Presentation made at the Mackinder Forum session of the American Society for Competitiveness Conference in Washington, DC October 27, 2017.


Rare earth elements (REE) contain unique chemical physical properties such as lanthamum, are found in small concentrations, need extensive precise properties to separate, and are critical components of modern technologies such as laser guidance systems, personal electronics such as IPhones, satellites, and military weapons systems as varied as Virginia-class fast attack submarines, DDG-51 Aegis destroyers, the F-35 Joint Strike Fighter, and precision guided munitions. The U.S. has some rare earth resources, but is heavily dependent on access to them from countries as varied as Afghanistan, Bolivia, and China. Losing access to these resources would have significant adverse economic, military, and political implications for the U.S. and its allies. This presentation examines the critical strategic importance of these resources, the historical origins and contemporary development of U.S. strategic minerals policy, and how multiple U.S. Government agencies are involved in this emerging policymaking arena. It features significant use of U.S. and foreign government statistics and analyses and scholarly journal literature. It will conclude by suggesting efforts to limit the severity of this problem to the U.S.' economy and national security interests.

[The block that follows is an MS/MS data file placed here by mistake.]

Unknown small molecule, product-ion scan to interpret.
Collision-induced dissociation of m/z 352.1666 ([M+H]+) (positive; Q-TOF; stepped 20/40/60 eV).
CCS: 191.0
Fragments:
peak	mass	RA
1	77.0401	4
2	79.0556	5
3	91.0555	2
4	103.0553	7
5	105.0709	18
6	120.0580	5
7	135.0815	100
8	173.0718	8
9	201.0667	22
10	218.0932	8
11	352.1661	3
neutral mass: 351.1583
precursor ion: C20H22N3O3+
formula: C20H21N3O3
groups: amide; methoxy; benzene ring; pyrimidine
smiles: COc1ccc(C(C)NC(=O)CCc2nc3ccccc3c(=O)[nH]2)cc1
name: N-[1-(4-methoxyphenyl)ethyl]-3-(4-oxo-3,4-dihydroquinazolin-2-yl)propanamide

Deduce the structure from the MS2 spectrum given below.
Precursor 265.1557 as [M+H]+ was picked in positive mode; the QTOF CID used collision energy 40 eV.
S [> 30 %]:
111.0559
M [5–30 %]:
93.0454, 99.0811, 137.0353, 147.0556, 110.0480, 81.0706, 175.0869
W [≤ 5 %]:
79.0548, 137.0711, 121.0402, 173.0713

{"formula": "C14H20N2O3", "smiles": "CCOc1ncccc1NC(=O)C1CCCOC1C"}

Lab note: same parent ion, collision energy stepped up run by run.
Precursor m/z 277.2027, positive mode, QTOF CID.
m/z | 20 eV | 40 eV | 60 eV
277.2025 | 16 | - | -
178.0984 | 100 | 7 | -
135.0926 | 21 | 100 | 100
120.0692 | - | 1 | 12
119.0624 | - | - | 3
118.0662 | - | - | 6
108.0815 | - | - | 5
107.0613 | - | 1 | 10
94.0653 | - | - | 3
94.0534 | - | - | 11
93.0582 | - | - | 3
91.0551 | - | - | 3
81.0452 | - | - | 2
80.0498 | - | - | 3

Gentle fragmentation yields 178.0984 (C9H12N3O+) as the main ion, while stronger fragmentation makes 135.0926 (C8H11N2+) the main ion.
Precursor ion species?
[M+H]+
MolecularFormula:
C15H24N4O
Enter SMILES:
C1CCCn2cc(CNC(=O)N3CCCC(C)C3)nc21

rare earth elements, strategic minerals, geopolitics, national security, mineral resources, China, industrial policy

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